Two tanneries added zest to the business enterprise, one owned by A. R. Arter, the other by John Levinger. Henry Walser was conducting a carriage and wagon manufactory with an extensive trade. Lewis Milbourn was engaged in sawmill work, owning then what was known as the old Independence mill, located on the Falcon farm on the Kensington road. J. B. McCrea was the cabinet maker and furniture dealer. Ickes, Cain & Cochran, Arter & Swearingen, Pearce & Brown, were the general merchandising firms, each having splendidly well stocked stores. Joseph Hesten and Levi Reeder were partners looking to the interests of the drug trade. The boot and shoe man was W. L. Parthe, while the harness and saddlery industry was well cared for by Jacob Lindesmith. J. B. Taylor and L. D. Cope were grocers and provision men. George Ickes and his mother were "mine hosts" at the Mansion House, one of the most popular hotels of that day in Eastern Ohio, while Thomas Richards and Lawrence Ling conducted other lodging places in accommodation of the traveling public.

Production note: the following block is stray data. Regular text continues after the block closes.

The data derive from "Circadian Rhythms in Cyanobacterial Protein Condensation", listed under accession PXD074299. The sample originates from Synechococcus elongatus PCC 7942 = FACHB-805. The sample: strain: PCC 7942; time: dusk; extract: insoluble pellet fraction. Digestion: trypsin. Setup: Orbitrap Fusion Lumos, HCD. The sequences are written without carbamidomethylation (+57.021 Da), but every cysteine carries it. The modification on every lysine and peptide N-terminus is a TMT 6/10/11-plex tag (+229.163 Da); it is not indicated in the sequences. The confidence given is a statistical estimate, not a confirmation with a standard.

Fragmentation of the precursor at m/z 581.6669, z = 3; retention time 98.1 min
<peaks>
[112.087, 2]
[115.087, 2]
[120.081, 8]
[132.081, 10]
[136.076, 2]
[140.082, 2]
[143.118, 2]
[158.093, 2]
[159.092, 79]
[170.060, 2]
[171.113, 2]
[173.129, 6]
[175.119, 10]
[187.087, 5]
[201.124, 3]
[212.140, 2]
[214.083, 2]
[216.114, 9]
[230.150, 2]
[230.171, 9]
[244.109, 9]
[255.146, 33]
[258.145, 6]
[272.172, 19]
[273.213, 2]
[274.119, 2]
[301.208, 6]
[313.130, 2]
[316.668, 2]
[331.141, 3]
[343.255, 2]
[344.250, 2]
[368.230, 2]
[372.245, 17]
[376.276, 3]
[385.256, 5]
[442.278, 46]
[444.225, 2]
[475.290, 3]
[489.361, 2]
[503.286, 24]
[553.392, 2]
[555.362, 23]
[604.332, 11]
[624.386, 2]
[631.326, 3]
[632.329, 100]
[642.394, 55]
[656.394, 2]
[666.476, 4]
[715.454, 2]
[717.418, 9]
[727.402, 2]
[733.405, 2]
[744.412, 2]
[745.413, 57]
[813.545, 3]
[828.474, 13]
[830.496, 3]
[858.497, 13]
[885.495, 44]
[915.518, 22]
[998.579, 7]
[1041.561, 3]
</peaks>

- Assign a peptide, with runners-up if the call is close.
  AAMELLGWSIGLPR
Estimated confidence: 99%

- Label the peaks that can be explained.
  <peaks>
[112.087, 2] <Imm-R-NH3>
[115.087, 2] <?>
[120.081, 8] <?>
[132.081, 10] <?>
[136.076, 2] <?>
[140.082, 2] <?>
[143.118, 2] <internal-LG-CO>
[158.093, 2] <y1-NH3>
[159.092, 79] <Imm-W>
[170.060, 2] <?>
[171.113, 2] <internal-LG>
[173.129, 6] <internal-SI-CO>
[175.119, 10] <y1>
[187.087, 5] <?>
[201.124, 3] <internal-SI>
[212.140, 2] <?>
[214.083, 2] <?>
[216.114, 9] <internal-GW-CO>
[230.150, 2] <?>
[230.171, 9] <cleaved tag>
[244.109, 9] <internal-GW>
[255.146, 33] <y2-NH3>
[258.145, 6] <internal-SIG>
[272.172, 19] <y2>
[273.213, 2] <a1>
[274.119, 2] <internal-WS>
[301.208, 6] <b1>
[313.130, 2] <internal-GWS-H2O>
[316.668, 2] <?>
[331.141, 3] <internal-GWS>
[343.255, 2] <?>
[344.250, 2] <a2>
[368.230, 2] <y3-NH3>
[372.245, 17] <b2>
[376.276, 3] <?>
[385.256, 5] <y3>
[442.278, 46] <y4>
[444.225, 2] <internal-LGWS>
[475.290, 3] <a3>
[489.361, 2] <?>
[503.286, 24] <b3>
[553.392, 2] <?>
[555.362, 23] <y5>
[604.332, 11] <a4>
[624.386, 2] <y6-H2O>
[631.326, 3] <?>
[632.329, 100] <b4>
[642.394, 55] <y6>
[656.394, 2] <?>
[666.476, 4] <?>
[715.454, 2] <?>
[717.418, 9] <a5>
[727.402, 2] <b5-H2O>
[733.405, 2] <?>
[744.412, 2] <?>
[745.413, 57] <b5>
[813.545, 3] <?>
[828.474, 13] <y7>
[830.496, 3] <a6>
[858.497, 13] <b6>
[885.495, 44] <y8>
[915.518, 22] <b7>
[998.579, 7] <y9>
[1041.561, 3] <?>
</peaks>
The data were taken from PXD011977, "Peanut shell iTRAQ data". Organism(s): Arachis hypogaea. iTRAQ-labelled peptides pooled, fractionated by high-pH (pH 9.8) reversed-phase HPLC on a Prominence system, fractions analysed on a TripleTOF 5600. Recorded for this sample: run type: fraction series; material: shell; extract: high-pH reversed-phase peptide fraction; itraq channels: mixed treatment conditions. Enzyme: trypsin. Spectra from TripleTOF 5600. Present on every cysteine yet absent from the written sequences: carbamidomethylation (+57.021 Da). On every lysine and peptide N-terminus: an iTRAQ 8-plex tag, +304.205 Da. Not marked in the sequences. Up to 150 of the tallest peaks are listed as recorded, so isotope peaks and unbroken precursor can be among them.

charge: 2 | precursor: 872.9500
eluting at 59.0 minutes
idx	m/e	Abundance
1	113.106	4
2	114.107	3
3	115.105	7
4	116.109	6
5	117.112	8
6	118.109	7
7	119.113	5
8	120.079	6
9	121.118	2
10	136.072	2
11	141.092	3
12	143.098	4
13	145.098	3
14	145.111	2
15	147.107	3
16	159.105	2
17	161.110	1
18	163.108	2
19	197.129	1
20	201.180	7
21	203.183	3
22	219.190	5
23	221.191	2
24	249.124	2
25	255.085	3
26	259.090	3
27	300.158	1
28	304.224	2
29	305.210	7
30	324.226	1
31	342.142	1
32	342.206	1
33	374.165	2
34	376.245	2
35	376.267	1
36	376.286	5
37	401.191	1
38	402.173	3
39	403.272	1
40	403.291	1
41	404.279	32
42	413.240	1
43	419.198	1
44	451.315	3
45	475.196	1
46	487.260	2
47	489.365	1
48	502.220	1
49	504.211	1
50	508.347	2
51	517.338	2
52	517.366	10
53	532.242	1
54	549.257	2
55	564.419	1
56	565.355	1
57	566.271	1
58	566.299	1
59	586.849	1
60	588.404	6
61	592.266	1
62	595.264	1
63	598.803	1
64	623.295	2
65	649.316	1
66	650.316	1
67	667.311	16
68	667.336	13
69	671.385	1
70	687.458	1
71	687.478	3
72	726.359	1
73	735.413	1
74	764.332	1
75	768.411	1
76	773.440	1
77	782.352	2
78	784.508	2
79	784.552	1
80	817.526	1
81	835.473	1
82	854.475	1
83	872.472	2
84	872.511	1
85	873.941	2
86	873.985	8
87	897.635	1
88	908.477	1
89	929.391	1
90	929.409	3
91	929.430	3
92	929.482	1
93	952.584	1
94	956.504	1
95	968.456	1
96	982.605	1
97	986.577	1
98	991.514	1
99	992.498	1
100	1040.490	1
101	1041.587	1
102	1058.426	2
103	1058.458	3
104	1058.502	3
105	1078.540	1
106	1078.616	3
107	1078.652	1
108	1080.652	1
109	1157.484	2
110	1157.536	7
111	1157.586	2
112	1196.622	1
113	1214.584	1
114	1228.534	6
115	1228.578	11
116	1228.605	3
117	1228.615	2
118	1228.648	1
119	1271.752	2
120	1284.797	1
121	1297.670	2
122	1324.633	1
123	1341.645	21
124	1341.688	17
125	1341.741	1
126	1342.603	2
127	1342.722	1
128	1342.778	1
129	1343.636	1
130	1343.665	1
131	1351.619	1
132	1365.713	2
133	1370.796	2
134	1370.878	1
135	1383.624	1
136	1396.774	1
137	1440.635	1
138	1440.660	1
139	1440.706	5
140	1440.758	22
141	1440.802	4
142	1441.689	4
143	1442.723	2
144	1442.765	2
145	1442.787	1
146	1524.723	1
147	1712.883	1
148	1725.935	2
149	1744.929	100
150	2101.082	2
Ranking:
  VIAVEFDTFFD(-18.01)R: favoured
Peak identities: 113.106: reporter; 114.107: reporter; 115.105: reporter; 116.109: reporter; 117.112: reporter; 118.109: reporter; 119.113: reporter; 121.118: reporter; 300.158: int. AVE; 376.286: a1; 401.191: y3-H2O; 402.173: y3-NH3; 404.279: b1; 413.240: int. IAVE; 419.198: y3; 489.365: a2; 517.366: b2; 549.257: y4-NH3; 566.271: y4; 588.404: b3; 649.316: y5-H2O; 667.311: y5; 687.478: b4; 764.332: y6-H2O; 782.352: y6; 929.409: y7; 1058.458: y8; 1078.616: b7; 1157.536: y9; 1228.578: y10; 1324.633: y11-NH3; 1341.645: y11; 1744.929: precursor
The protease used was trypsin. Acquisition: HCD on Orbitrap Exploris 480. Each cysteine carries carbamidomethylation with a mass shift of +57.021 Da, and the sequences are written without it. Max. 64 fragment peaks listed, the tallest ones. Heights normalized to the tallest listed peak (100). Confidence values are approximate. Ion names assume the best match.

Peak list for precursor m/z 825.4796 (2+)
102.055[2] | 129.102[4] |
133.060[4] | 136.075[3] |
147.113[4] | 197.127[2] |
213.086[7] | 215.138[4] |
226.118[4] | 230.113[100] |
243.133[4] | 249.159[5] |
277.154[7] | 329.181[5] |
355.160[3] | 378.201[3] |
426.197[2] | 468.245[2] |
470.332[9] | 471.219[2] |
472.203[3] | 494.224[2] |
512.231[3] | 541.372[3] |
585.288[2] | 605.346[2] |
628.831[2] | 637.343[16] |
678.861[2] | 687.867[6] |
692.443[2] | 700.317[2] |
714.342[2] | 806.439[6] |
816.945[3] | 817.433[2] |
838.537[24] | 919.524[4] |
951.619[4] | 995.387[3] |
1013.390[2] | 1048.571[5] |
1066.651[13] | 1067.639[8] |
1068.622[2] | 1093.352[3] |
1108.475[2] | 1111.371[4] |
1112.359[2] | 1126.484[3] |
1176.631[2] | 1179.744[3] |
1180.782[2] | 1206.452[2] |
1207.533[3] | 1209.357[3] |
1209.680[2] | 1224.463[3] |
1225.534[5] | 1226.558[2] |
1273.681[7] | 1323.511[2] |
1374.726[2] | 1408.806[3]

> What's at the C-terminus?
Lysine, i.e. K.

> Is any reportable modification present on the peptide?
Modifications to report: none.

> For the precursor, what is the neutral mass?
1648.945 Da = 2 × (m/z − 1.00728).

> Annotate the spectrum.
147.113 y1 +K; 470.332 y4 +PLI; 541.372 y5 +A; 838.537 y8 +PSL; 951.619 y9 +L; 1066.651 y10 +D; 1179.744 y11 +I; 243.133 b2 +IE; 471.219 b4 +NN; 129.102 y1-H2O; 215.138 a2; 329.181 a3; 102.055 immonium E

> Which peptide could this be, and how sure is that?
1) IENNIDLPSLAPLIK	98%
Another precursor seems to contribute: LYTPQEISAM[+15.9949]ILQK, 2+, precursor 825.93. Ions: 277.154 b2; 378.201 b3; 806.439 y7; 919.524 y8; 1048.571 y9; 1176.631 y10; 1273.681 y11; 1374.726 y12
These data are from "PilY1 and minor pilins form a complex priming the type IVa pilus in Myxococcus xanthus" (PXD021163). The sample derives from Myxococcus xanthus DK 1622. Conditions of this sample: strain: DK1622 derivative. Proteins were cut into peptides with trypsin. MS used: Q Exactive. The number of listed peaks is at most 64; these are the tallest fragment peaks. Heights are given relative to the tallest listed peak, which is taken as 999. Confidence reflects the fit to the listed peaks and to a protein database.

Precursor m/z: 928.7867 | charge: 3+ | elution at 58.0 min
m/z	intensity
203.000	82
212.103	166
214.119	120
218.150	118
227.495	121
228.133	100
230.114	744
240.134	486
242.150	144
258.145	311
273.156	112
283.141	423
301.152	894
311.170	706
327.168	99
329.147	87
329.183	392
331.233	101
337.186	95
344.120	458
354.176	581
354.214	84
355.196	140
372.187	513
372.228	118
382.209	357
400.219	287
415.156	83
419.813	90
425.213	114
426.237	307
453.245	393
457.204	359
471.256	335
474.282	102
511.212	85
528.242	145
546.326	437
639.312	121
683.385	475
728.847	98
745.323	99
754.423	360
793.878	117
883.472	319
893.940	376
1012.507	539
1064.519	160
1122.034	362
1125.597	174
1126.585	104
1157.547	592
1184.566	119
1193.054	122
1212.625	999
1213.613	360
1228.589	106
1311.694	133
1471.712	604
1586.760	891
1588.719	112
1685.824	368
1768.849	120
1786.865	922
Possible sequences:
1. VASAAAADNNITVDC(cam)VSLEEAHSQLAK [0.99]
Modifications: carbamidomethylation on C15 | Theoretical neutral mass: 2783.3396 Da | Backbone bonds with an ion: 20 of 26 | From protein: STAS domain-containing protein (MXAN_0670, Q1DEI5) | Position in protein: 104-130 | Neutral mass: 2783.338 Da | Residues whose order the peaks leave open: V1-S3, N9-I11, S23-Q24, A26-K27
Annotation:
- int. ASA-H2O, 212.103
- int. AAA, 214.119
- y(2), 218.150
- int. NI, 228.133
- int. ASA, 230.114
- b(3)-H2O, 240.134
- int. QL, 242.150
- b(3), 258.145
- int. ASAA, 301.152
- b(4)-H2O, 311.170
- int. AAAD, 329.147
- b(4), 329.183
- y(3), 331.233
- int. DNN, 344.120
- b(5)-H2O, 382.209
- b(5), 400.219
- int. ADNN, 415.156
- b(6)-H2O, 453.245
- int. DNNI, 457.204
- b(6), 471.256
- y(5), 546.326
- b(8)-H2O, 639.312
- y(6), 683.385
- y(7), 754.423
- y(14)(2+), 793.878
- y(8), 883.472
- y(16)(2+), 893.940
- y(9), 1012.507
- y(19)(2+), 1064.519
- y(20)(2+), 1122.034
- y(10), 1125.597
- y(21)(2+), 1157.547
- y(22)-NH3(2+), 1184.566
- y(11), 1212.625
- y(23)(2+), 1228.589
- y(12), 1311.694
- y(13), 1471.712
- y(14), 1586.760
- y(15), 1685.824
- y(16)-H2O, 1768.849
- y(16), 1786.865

(picture of church)

The Presbyterian church organization was organized about 1830, the first church edifice being a frame structure, located south of the present one.
The next edifice was of brick and was erected on the hill in the northeast part of town in 1841, the trustees in charge of the building being George Sloan, James Robertson, Hugh Jordan, Samuel McClellan, George Long and Hugh Lee. The decision as to the matter of building either brick or frame was decided in accordance with the amount of money subscribed.

At the conclusion to build a new church, location was first chosen in southeast part of town, where Howard street intersects Dungannon road and work was began. The ground was of a swamp character then, and when the walls were partially up they settled and cracked and the other site was at once chosen and the one where work was commenced was abandoned.

Contract for stone foundation was awarded Frederick Taggart at 75 cents per perch, he to lay range stones and sills for $3, the same to be completed by June 1. James McBride and George Hauselman received contract to furnish 7,000 bricks, delivered at $3.43 per thousand. W. F. Gardner laid the brick, furnishing his own labor, at $2 per thousand. Carpenter work was awarded Joseph Robertson, he to furnish material, except nails, and do the building, window frames $1.50 each, window sashes, seven cents per light; fancy window frame, $5; door frames, $10; floors, $3.75 per square, joists and roof, $3 per square. John Robertson and Elimelech Swearingen were named to see that work was done according to contract. The first subscription not being sufficient, a second was called for, all being completed in 1843.